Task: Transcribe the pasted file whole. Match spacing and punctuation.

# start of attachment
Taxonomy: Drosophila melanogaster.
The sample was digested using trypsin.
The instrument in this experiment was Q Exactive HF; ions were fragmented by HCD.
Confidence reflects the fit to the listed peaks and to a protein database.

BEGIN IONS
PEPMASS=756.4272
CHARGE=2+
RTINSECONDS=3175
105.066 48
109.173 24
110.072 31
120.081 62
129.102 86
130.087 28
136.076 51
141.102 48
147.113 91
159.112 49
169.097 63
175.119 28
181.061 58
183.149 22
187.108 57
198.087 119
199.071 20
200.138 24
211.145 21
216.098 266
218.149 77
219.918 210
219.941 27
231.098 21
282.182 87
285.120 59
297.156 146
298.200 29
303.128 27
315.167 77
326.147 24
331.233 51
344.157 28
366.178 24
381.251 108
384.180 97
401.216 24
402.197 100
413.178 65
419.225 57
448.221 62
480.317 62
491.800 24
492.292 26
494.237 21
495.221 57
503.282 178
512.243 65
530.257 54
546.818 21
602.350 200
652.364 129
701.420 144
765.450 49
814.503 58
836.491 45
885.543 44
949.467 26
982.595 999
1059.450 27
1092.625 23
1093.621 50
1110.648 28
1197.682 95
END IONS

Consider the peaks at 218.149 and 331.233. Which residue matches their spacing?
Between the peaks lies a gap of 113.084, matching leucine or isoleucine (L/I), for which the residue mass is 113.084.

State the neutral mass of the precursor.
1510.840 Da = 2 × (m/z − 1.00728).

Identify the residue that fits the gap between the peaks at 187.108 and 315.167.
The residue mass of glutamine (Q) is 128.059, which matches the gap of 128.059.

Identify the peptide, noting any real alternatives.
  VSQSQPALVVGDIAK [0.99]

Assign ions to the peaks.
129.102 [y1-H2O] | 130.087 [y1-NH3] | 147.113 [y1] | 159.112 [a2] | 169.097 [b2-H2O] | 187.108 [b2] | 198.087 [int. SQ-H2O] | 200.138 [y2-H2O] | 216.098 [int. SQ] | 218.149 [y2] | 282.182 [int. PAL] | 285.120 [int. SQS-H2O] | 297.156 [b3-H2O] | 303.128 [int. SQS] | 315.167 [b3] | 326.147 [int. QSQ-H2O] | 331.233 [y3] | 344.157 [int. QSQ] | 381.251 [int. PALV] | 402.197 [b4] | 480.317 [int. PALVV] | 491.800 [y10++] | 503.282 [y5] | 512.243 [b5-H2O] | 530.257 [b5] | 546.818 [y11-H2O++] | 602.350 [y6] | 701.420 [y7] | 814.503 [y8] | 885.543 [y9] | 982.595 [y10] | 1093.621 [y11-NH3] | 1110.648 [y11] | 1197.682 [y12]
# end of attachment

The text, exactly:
Taxonomy: Drosophila melanogaster.
The sample was digested using trypsin.
The instrument in this experiment was Q Exactive HF; ions were fragmented by HCD.
Confidence reflects the fit to the listed peaks and to a protein database.

BEGIN IONS
PEPMASS=756.4272
CHARGE=2+
RTINSECONDS=3175
105.066 48
109.173 24
110.072 31
120.081 62
129.102 86
130.087 28
136.076 51
141.102 48
147.113 91
159.112 49
169.097 63
175.119 28
181.061 58
183.149 22
187.108 57
198.087 119
199.071 20
200.138 24
211.145 21
216.098 266
218.149 77
219.918 210
219.941 27
231.098 21
282.182 87
285.120 59
297.156 146
298.200 29
303.128 27
315.167 77
326.147 24
331.233 51
344.157 28
366.178 24
381.251 108
384.180 97
401.216 24
402.197 100
413.178 65
419.225 57
448.221 62
480.317 62
491.800 24
492.292 26
494.237 21
495.221 57
503.282 178
512.243 65
530.257 54
546.818 21
602.350 200
652.364 129
701.420 144
765.450 49
814.503 58
836.491 45
885.543 44
949.467 26
982.595 999
1059.450 27
1092.625 23
1093.621 50
1110.648 28
1197.682 95
END IONS

Consider the peaks at 218.149 and 331.233. Which residue matches their spacing?
Between the peaks lies a gap of 113.084, matching leucine or isoleucine (L/I), for which the residue mass is 113.084.

State the neutral mass of the precursor.
1510.840 Da = 2 × (m/z − 1.00728).

Identify the residue that fits the gap between the peaks at 187.108 and 315.167.
The residue mass of glutamine (Q) is 128.059, which matches the gap of 128.059.

Identify the peptide, noting any real alternatives.
  VSQSQPALVVGDIAK [0.99]

Assign ions to the peaks.
129.102 [y1-H2O] | 130.087 [y1-NH3] | 147.113 [y1] | 159.112 [a2] | 169.097 [b2-H2O] | 187.108 [b2] | 198.087 [int. SQ-H2O] | 200.138 [y2-H2O] | 216.098 [int. SQ] | 218.149 [y2] | 282.182 [int. PAL] | 285.120 [int. SQS-H2O] | 297.156 [b3-H2O] | 303.128 [int. SQS] | 315.167 [b3] | 326.147 [int. QSQ-H2O] | 331.233 [y3] | 344.157 [int. QSQ] | 381.251 [int. PALV] | 402.197 [b4] | 480.317 [int. PALVV] | 491.800 [y10++] | 503.282 [y5] | 512.243 [b5-H2O] | 530.257 [b5] | 546.818 [y11-H2O++] | 602.350 [y6] | 701.420 [y7] | 814.503 [y8] | 885.543 [y9] | 982.595 [y10] | 1093.621 [y11-NH3] | 1110.648 [y11] | 1197.682 [y12]